Earned 150 points | Roux

Wilhelm Roux is credited to be the first person who studied the effects of functional forces on Orthodontics in 1883. His workings were used by other dentists in future to study the dental orthopedics. His teachings became known as Roux Hypothesis, which Karl Haupl later expanded.

Wilhelm Roux (9 June 1850 – 15 September 1924) was a German zoologist and pioneer of experimental embryology.

Roux was born and educated in Jena, Germany where he attended university and studied under Ernst Haeckel. He also attended university in Berlin and Strasbourg and studied under Gustav Schwalbe, Friedrich Daniel von Recklinghausen, and Rudolf Virchow. Although he was trained as a clinical doctor, he spent his career in experimental biology. His doctoral thesis on the embryological development of blood vessels was a seminal early study in biophysical modelling, a milestone in the study of the cardiovascular system.

For ten years Roux worked in Breslau (now Wroclaw), becoming director of his own Institute of Embryology in 1879. He was professor at Innsbruck, Austria from 1889–95, then accepted a professorial chair at the Anatomical Institute of the University of Halle, a post he retained until 1921.

Roux’s research was based upon the notion of Entwicklungsmechanik or developmental mechanics: he investigated the mechanisms of functional adaptations of bones, cartilage, and tendons to malformation and disease. His methodology was to interfere with developing embryos and observe the outcome. Roux’s investigations were performed mainly on frogs’ eggs to research the earliest structures in amphibian development. His goal was to show Darwinian processes at work on the cellular level.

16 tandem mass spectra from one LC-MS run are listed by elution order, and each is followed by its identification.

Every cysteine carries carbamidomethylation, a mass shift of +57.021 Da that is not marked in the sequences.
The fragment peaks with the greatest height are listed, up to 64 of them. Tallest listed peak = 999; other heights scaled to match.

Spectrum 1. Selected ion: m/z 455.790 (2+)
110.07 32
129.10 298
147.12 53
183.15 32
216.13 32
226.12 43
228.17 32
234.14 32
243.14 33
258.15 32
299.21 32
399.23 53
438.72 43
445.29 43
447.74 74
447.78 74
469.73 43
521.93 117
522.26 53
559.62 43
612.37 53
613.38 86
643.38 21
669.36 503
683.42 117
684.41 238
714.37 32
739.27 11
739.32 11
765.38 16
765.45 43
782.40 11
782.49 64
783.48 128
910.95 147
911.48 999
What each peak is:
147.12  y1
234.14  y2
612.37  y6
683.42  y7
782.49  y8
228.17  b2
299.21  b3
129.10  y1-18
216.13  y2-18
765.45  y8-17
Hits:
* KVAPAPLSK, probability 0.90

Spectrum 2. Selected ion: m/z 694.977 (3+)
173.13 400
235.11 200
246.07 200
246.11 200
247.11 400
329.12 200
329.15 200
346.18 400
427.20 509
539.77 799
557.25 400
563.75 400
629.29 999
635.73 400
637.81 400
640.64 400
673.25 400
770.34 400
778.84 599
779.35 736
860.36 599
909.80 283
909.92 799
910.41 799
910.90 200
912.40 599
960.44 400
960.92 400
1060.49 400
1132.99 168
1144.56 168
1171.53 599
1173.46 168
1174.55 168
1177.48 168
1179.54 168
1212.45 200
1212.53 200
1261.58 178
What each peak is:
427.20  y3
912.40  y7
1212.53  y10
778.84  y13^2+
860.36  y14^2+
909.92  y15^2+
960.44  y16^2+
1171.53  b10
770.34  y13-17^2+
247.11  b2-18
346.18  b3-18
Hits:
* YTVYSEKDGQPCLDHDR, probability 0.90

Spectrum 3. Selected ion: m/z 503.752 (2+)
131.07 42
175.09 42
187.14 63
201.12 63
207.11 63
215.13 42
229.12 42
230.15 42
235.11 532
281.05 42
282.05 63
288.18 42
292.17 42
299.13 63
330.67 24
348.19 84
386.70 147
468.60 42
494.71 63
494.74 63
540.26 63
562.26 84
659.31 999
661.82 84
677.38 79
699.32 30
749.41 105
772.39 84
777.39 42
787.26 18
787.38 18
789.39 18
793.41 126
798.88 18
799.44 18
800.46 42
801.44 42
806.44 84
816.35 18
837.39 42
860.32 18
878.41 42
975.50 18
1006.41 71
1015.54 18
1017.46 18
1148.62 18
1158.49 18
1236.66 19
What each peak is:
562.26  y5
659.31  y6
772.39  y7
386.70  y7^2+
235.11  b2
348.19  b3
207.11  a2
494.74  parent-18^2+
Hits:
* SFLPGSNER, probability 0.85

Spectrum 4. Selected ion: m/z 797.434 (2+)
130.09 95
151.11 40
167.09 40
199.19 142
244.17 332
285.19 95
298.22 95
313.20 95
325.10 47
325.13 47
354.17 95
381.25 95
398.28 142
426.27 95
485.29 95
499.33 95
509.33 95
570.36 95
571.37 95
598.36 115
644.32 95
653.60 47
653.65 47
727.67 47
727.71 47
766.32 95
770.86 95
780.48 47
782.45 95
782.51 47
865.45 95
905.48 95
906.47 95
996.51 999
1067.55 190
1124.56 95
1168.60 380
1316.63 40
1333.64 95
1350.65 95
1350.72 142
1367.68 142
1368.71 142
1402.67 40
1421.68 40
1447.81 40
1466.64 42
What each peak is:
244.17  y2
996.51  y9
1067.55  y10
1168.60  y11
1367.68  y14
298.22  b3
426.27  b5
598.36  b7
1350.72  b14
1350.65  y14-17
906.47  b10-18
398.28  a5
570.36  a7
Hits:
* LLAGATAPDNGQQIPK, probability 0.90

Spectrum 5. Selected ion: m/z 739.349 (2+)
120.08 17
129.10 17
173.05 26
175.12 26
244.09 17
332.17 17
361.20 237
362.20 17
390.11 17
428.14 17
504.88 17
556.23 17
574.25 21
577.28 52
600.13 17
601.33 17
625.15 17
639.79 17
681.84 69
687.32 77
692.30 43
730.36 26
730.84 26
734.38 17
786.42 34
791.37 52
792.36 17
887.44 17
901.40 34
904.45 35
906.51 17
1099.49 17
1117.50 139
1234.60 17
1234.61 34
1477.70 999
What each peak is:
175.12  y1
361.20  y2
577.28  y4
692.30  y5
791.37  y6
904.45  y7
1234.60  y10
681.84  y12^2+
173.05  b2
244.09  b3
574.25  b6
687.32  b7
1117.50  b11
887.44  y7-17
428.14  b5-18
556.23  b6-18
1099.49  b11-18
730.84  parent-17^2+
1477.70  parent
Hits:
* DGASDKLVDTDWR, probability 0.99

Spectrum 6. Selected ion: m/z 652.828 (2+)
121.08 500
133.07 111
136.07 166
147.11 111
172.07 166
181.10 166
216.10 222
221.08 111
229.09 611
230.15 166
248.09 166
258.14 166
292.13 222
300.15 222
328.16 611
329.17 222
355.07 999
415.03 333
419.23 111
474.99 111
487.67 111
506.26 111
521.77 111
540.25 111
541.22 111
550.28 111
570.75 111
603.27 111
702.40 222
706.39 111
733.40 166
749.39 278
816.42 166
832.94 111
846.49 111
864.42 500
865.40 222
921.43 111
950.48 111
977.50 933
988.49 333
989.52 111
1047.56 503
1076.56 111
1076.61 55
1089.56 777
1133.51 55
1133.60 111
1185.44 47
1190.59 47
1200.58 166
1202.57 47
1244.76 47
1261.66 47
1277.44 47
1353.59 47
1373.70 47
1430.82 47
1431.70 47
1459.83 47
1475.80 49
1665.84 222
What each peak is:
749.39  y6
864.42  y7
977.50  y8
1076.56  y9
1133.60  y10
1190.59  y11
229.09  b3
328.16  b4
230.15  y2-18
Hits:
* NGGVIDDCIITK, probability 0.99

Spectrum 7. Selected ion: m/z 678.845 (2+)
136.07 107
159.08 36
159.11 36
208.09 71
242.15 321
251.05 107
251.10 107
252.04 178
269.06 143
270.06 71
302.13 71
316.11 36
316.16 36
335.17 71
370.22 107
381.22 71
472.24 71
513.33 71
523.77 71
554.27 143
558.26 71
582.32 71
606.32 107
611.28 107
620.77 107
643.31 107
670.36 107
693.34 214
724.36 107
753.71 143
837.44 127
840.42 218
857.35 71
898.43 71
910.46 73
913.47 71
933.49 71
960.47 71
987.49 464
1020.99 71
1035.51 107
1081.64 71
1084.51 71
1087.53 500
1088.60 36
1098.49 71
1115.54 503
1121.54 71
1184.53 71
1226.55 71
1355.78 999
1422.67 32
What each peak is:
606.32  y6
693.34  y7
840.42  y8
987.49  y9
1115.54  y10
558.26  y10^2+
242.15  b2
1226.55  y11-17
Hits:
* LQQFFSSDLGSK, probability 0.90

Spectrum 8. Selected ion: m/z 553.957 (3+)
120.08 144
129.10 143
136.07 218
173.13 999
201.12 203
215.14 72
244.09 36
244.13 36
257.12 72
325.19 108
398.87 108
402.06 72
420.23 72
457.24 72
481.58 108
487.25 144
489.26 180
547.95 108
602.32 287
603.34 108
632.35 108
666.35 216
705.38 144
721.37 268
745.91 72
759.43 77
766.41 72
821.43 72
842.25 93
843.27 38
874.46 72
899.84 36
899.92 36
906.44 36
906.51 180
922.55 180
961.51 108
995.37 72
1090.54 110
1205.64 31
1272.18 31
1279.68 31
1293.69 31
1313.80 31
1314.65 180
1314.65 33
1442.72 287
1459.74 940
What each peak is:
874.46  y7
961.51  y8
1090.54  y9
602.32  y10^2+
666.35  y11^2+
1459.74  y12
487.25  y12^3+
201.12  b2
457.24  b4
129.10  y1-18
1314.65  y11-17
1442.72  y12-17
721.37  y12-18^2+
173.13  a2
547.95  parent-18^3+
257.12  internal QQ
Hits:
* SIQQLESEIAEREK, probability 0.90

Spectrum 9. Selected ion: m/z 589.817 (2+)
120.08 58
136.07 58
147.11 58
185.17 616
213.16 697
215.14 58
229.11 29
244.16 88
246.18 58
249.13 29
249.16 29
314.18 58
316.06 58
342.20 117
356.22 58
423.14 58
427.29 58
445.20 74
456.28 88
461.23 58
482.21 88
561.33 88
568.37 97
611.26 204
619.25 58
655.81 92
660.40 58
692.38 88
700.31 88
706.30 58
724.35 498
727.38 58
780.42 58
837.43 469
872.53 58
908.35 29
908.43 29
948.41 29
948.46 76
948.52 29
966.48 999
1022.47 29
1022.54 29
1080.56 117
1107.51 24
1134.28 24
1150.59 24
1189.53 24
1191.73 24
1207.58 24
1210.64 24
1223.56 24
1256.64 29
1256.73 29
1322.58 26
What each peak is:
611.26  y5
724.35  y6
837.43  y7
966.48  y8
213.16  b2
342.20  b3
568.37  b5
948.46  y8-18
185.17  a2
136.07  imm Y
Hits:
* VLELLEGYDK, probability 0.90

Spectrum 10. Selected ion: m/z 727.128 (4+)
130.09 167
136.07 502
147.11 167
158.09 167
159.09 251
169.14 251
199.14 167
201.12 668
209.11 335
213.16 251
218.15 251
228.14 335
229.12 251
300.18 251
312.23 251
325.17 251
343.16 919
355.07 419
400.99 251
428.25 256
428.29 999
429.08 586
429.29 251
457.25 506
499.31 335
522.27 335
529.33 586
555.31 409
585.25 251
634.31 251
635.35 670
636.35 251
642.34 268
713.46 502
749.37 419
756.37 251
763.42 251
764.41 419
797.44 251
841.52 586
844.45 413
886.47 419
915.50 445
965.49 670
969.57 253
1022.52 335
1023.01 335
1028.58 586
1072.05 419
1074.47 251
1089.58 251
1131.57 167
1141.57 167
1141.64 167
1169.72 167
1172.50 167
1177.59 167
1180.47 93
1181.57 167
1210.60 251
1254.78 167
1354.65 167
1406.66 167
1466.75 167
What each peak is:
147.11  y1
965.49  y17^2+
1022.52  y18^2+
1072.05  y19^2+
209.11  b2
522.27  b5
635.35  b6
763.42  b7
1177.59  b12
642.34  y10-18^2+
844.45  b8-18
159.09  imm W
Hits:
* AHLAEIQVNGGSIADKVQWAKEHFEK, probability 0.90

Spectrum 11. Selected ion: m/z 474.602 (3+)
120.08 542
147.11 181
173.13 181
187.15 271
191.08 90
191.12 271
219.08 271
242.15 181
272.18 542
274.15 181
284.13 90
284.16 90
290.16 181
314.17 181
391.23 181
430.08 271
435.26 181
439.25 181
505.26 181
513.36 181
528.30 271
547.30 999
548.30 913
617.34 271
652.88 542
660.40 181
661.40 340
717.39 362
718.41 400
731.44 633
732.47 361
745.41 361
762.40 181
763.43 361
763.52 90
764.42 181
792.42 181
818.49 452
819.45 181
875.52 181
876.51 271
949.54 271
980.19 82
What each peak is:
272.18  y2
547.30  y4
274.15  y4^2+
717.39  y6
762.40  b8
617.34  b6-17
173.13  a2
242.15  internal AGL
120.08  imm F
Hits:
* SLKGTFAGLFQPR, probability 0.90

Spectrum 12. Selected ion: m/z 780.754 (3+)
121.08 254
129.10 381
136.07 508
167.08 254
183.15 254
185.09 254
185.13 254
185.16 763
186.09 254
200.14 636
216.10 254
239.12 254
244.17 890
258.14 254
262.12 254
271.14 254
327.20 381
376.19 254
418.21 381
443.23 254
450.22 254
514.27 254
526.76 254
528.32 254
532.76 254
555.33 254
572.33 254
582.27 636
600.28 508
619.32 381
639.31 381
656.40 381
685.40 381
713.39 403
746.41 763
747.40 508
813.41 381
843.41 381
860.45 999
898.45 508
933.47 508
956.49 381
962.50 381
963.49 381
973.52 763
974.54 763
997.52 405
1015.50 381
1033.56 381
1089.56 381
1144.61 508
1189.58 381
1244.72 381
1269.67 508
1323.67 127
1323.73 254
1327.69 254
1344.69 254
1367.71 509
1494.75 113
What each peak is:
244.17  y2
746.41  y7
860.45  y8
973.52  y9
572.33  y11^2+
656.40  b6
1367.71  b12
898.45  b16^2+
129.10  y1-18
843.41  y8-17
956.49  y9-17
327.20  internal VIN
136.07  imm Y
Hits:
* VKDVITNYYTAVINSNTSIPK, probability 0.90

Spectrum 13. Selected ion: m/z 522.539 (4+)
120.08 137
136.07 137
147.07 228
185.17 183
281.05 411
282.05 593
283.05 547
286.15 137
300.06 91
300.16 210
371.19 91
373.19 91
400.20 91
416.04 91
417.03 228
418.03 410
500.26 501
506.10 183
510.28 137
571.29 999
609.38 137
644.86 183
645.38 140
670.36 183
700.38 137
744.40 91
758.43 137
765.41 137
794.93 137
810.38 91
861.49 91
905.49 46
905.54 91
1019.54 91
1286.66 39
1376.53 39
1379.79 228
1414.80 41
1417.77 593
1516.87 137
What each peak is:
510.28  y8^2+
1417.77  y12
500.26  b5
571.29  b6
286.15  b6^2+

Combined with the rediscovery of Gregor Mendel’s 1866 paper on heritable elements in peas, these results highlighted the central role of the chromosomes in carrying heritable material. In cell division the cell divides into two halves with equal number of chromosomes which are similar to parent cell and are diploid in nature.

In 1885 Roux removed a section of the medullary plate of an embryonic chicken and tamed it in a warm saline solution for 13 days, establishing the principle of tissue culture[1] which would later be taken up by Ross Granville Harrison and Paul Alfred Weiss.

In 1888, Roux published the results of a series of defect experiments in which he took 2 and 4 cell frog embryos and killed half of the cells of each embryo with a hot needle. He reported that they grew into half-embryos and surmised that the separate function of the two cells had already been determined. This led him to propose his “Mosaic” theory of epigenesis: after a few cell divisions the embryo would be like a mosaic, each cell playing its own unique part in the entire design.

After a few years Roux’s theory was refuted by the studies of his colleague Hans Driesch and later, with more precision, Hans Spemann showed that, as a rule, Driesch’s conclusions were correct, but that results like Roux’s may be obtained after intervention in certain planes. Despite this early lapse into a fallacy of reductionism, Roux’s pioneering mechanical methodology was to prove most fruitful in 20th century biology.